First, did you know that the Clay Mathematics Institute has a million dollar prize for anyone who can solve any of their problems?
I’m thinking about trying to solving the famous P vs NP Problem.
But before I figure that one out, I want to start with someone more simple that has a practical application for me: mathematical modeling.
I’m participating in the The Summer of Data Science which is a commitment to learn something this summer to enhance your data science skills, and to share what you learned. This will be so much fun!!
Modeling is a process that uses math to represent, analyze make predictions and provide insight into real-world phenomena.
What would be an example of this? So, for example, a coworker might come to you and ask something simple like “What is the best product I should be ** **selling for this marketing campaign?”
Steps for mathematical modeling may include:
- Define the problem
- Make some assumptions
- Define your variables
- Build a one or many models
- Analyze your model
- Reporting your results
- Why? What are we looking for? Identify the need for the model.
- Find? What do we want to know? List the data we are seeking.
- Given? What do we know? Identify the available relevant data.
- Assume? What can we assume? Identify the circumstances that apply.
- How? How should we look at this model? Identify the governing physical principles.
- Predict? What will our model predict? Identify the equations that will be used, the calculations that will be made, and the answers that will result.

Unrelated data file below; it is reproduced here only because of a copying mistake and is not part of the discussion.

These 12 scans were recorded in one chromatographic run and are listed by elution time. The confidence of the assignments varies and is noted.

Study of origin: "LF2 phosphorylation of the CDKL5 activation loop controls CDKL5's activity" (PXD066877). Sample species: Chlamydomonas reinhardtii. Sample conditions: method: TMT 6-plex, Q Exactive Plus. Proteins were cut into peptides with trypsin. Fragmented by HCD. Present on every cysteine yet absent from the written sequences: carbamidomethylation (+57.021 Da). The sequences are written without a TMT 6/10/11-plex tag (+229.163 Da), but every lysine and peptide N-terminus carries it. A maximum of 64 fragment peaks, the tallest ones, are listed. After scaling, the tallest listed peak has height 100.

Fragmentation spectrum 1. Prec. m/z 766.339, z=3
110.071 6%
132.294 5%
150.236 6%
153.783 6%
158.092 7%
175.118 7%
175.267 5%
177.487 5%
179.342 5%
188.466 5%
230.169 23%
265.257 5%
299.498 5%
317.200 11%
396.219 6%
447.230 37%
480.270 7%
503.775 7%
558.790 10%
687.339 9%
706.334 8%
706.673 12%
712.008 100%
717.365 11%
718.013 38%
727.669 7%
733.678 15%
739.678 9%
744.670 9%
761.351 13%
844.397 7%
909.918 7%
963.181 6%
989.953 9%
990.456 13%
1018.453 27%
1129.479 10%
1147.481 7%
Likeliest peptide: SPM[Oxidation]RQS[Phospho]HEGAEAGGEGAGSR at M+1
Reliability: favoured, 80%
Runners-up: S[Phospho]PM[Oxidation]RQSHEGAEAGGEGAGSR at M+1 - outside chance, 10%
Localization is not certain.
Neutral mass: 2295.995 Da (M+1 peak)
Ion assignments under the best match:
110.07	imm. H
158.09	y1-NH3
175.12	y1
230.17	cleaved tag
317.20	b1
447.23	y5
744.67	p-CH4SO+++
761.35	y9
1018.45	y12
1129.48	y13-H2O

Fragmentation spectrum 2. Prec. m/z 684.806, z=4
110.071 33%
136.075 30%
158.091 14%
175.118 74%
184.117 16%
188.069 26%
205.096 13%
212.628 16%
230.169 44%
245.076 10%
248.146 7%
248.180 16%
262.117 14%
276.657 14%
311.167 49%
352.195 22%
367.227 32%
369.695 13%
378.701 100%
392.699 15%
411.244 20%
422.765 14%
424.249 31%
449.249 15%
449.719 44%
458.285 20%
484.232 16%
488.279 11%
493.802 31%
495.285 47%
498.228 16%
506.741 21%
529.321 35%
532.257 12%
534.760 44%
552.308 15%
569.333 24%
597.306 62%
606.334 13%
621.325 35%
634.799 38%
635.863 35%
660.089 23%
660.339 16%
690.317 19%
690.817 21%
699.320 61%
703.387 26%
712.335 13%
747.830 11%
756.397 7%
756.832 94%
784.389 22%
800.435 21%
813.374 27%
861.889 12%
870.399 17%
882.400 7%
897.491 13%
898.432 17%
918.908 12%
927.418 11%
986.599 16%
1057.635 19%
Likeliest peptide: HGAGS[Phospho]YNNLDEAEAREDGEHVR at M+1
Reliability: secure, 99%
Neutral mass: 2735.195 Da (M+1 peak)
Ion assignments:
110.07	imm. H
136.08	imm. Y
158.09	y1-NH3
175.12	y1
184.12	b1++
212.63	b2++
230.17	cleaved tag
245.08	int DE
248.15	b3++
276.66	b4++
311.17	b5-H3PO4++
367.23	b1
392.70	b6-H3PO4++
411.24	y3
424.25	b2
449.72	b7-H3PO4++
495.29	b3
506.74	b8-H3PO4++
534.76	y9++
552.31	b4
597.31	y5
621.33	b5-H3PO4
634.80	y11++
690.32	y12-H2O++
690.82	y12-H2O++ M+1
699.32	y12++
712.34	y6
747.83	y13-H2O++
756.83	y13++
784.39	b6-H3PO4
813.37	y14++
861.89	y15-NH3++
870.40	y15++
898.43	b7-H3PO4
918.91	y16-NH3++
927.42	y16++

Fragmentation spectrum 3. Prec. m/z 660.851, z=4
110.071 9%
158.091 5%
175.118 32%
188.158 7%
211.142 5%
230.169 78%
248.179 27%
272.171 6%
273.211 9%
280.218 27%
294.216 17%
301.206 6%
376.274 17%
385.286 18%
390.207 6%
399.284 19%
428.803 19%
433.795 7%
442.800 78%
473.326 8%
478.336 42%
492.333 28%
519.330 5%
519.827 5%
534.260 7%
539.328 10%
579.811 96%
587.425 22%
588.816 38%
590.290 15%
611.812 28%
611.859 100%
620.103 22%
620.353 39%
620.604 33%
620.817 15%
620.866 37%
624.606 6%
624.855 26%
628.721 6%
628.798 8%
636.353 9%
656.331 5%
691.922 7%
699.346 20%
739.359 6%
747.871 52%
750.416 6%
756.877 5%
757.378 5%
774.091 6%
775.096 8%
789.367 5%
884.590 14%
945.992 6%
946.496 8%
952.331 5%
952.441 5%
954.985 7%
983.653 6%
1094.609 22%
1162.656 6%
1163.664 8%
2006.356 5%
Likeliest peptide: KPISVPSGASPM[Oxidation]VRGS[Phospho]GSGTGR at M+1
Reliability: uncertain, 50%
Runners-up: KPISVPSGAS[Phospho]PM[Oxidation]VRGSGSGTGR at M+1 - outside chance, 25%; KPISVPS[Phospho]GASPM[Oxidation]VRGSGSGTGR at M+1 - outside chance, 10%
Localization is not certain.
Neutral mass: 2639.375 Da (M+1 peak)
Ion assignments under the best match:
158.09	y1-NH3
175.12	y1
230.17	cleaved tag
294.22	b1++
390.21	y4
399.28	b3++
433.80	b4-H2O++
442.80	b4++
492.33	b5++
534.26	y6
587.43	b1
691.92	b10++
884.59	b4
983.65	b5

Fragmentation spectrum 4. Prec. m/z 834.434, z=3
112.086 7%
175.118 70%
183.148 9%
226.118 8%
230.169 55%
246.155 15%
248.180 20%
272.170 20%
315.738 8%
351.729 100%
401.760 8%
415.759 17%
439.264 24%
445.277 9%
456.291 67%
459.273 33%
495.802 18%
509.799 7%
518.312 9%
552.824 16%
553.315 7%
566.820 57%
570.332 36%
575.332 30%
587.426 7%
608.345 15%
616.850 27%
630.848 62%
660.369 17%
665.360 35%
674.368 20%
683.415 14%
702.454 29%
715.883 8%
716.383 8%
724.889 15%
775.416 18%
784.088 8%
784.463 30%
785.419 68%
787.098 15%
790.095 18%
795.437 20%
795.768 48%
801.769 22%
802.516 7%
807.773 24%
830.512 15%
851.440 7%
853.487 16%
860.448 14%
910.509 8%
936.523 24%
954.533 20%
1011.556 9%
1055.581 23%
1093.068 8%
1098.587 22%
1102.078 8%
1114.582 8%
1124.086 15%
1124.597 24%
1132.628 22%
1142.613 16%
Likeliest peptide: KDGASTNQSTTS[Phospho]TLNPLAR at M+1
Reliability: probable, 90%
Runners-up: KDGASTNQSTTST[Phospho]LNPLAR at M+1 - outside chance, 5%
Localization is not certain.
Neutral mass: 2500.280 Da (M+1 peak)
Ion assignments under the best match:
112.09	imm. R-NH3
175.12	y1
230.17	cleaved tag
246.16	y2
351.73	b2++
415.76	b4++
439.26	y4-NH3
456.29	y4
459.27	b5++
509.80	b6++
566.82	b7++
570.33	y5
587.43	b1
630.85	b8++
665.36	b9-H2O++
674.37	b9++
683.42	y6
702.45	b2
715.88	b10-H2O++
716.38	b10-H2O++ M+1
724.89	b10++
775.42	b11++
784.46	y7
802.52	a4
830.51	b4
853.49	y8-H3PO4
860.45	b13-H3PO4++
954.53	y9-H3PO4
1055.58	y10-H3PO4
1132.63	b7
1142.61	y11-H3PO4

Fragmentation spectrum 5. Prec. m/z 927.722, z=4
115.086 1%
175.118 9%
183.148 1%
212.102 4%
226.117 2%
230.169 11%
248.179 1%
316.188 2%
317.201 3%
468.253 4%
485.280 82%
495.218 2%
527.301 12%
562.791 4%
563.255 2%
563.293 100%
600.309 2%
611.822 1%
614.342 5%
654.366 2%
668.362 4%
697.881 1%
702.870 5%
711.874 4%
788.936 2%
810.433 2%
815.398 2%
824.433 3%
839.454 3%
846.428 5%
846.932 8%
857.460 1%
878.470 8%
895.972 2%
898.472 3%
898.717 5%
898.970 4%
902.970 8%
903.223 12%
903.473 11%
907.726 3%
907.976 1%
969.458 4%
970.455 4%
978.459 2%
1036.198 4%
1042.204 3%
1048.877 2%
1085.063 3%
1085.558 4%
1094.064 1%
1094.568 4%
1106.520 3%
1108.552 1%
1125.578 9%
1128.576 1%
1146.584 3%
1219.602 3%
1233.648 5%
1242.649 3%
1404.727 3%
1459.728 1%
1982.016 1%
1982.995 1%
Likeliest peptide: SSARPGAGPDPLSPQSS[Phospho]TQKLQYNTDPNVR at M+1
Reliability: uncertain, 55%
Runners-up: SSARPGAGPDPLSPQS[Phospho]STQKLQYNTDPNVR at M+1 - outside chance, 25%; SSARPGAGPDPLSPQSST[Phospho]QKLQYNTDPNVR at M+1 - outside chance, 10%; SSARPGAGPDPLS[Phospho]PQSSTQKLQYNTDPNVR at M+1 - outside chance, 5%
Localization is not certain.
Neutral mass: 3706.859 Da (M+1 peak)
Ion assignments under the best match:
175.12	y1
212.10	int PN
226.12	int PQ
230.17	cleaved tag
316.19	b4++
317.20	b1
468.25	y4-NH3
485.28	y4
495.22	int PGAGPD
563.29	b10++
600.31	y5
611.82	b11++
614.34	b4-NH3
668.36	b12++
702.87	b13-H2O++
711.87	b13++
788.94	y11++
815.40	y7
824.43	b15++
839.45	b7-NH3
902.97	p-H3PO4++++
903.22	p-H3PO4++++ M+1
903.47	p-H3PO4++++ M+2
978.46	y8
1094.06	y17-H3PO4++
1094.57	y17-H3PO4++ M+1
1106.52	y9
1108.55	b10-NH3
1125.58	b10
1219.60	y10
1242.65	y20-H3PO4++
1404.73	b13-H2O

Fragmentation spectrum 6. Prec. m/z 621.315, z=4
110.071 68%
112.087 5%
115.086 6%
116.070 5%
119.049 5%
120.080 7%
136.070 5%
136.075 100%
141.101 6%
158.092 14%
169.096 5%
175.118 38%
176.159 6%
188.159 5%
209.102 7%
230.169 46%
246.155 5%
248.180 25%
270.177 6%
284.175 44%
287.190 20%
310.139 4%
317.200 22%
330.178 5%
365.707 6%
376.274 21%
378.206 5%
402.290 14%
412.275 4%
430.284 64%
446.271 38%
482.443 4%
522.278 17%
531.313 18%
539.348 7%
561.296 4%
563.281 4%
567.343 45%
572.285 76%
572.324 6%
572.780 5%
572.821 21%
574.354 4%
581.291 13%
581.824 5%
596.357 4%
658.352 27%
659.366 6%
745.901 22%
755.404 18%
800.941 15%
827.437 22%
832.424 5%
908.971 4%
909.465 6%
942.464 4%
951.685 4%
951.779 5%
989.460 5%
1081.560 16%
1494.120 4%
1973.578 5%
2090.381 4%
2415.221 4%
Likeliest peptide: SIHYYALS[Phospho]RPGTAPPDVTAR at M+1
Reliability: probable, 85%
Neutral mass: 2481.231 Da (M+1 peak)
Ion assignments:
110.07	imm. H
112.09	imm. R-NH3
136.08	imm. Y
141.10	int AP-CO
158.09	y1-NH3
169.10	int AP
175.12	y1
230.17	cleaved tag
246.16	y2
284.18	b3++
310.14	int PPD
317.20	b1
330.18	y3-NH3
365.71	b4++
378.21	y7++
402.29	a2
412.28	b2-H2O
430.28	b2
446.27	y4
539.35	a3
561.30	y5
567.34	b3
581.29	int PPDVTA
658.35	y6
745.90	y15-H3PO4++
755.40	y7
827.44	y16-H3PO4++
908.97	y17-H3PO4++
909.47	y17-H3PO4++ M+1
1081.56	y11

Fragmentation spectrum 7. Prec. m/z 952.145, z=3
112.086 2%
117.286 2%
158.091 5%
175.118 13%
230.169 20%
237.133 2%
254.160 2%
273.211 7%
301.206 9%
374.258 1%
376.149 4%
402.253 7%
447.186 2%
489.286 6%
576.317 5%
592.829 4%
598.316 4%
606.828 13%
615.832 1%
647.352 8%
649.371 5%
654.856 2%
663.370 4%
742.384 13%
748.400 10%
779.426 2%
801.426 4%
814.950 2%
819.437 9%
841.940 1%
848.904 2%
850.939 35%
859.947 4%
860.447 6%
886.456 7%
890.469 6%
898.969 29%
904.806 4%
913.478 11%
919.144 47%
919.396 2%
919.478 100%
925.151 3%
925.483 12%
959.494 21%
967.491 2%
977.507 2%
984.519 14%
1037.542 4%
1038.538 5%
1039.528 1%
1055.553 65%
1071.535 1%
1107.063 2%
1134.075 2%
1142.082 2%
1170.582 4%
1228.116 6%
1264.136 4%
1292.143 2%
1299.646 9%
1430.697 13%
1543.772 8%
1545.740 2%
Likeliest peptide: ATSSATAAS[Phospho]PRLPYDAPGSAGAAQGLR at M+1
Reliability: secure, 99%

- Valid? Are the predictions valid? Identify tests that can be made to validate the model, i.e., is it consistent with its principles and assumptions?
- Verified? Are the predictions good? Identify tests that can be made to verify the model, i.e., is it useful in terms of the initial reason it was done?
- Improve? Can we improve the model? Identify parameter values that are not adequately known, variables that should have been included, and/or assumptions/restrictions that could be lifted. Implement the iterative loop that we can call “model-validate-verify-improve-predict.”
- Use? How will we exercise the model? What will we do with the model?
So I plan on spending the summer fine-tuning how I will use this process at work for each piece of analysis that I do. This is something that I normally do, but I know that my assumptions can always be better.